On the other hand the Governor said, “Our role as central bank centers on the price and financial sector stability and not to pay government salaries.” “The latter is the function of the ministry of finance.”
The Governor cannot work in isolation, he said. Team work is very essential. In the bank all are important, from the sorter to the top management; all must work as a team.
When we took over, we cancelled all dollar approvals to individuals, he said. “When you give 100,000 dollars to an individual, he said, you make him a millionaires, because he goes and sells it in the black market.”
However the Governor said, this time round we have decided to channel the little dollars we have to strategic commodities, fuel, food amongst others to achieve price stability. This is because fuel is linked to many other things. Now in Juba, the price of fuel has fallen by significant margin. One litter is selling for 180 SSP in the market as opposed to 375 SSP in Yei.
On the challenges facing the branch, the Director General for Administration and Finance Yeni Samuel said that all the issues raised would be attended to; given that they must be budgeted for. The issues included but not limited to the purchase of new vehicles for the branch, radio gadgets for the security amongst others.
Other administrative matters addressed positively by the DG included the issues of accommodation for staff, medical and ordinary tickets, promotions, capacity building for staff, Cisco phone distribution, old counting machines, car purchase for the branch, solar power to connect branches at night as a remedy for fuel powered generators, and local hiring of staff to close existing gaps.
On the other hand the Yei river state minister of finance Lona Sadia Anthony, who attended the meeting within the BSS, said that she appreciated the visit of the BSS delegation to her state, and then the Governor for the opportunity to share some thoughts.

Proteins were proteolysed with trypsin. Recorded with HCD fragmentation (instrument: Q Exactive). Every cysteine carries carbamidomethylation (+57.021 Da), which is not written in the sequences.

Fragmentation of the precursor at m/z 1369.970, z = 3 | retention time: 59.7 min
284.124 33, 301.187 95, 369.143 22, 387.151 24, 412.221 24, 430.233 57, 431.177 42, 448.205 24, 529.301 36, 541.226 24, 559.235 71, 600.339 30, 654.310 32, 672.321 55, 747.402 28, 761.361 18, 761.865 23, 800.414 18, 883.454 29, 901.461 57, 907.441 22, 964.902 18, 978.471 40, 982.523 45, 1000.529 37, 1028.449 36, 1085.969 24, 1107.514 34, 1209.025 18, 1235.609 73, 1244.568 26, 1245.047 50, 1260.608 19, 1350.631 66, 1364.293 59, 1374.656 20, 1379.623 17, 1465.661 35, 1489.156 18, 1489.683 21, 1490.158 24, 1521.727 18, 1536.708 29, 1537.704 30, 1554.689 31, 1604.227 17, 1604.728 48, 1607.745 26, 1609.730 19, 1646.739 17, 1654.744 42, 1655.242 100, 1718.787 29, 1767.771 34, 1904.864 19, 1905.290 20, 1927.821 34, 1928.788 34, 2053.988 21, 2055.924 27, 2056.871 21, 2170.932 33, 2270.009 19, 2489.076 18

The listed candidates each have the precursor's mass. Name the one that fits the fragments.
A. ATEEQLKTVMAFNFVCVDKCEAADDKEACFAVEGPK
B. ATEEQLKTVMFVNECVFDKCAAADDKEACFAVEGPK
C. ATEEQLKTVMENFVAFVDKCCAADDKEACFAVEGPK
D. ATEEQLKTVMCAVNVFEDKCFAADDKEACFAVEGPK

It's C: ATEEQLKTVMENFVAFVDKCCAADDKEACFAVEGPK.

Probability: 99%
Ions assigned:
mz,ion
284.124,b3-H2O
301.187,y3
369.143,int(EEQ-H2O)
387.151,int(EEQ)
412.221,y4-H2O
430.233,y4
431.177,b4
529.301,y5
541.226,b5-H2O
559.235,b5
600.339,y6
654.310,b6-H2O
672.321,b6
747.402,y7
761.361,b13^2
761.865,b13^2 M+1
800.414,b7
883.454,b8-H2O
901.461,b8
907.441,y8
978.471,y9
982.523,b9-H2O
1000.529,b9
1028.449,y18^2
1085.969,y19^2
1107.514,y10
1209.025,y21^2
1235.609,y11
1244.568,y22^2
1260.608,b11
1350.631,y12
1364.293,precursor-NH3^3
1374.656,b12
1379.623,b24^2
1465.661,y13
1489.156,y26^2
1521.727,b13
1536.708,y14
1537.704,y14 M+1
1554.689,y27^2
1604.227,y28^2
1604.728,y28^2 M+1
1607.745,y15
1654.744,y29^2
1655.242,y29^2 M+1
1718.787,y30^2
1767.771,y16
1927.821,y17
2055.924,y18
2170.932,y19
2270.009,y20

The minister said Yei river state has changed a lot in the last three years, given the backdrop of the conflict happened. However she said that life is slowly returning to normal, as people return to their settlements. Roads are also opening to rural areas and businesses are slowly picking up again.
The minister appealed to the Governor to support traders in the state to achieve drop in prices of basic commodities which are currently higher.one litter of fuel for instance is selling for 375 pounds which is quite high. The minister appealed to the BSS Governor to support the state’s directorate of investment to bring down fuel prices.
She said, government fuel station is currently redundant so any support to the state would help in stabilizing prices in the state.
She revealed that many graduates are currently redundant as a result of the conflict, but should the bank embark on local recruitment, it would be encouraging.
The BSS Governor promised to support the state government.
In his concluding remarks, the Governor implored the staff to work as professional regardless of tribes and gave two months gross salaries to be paid to the staff of the branch